Most of the time, you don’t give a lot of thought to how big the data in a database row is. And most of the time, it doesn’t matter. But sometimes it does.

For something like 18 months, I would periodically get frustrated by the performance of an indexed primary key lookup. Our APM system routinely reported p50 query times times in the 2-3ms range on a query like:

SELECT * FROM entities WHERE id = 2

The table in question had fewer than 100 rows, so the timing didn’t make sense. Especially because a comparable query on another table was consistently faster, despite having tens of thousands of records. However, the slower query wasn’t actively harmful enough to justify focused time.

One day, I happened to look at the APM for this query again. The distribution of timings had many sub-millisecond times and another cluster around p50. When I checked the table definition, I noticed a couple of JSONB columns. Then it clicked – for some rows, those JSONB columns contain a lot of data. Gathering that data (probably from a TOAST table) and sending it over the wire was making these queries more expensive.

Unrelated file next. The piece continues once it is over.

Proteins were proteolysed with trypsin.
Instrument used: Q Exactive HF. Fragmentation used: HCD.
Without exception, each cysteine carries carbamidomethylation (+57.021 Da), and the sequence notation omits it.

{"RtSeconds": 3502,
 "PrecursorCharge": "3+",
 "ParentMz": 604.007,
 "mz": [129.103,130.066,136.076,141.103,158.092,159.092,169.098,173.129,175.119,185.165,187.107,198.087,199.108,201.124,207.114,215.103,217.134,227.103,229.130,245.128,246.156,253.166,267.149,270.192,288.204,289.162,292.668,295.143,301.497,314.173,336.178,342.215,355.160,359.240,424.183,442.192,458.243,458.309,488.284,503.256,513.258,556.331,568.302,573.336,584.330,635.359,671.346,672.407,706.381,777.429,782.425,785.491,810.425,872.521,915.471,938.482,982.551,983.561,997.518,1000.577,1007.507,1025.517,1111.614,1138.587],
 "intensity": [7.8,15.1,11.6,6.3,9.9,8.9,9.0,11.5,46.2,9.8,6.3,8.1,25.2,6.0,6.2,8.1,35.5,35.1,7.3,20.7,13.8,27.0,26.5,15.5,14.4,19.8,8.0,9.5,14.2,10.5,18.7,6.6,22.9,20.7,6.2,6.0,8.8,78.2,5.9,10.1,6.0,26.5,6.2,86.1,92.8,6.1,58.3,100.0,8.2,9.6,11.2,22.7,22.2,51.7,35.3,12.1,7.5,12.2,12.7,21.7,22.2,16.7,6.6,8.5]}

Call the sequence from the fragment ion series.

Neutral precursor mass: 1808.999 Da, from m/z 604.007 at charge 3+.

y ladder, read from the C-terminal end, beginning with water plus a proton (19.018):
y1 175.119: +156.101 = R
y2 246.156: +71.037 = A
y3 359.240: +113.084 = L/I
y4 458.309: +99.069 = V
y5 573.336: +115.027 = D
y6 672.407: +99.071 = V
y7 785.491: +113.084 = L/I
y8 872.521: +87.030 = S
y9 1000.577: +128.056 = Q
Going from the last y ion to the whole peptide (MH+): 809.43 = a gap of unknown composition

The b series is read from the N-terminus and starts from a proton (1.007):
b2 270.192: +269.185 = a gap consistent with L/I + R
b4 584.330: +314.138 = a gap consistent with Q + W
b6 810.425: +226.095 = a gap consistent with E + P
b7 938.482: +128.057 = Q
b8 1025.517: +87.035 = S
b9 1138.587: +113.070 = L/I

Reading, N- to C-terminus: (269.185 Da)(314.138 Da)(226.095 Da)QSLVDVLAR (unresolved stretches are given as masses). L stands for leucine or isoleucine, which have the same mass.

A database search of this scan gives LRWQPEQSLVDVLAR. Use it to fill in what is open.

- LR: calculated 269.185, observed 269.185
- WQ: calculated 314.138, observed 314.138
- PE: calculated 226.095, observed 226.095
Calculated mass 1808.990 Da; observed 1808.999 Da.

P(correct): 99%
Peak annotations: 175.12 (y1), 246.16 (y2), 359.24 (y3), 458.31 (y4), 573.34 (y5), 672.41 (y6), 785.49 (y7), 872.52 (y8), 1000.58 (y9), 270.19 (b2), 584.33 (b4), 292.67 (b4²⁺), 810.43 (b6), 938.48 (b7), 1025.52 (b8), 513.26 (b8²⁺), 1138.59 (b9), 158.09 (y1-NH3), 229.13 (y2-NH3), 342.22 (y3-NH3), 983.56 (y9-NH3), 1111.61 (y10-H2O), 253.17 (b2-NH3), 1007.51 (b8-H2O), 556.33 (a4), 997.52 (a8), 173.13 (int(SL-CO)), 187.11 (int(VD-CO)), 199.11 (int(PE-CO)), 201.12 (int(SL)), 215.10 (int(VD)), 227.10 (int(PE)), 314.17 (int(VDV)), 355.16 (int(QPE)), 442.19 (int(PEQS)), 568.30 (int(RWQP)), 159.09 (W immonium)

Adding insult to injury is that the vast majority of the time, the querying code had no use for this data blob. So the time gathering and shipping that data is wasted.

Unfortunately, I made this discovery on my last day working on this codebase, so I don’t have the after timings. The fix is to change the data structure and/or queries such that the large JSONB columns are only queried when needed. I wrote this up and left it to my colleagues to address at an appropriate time.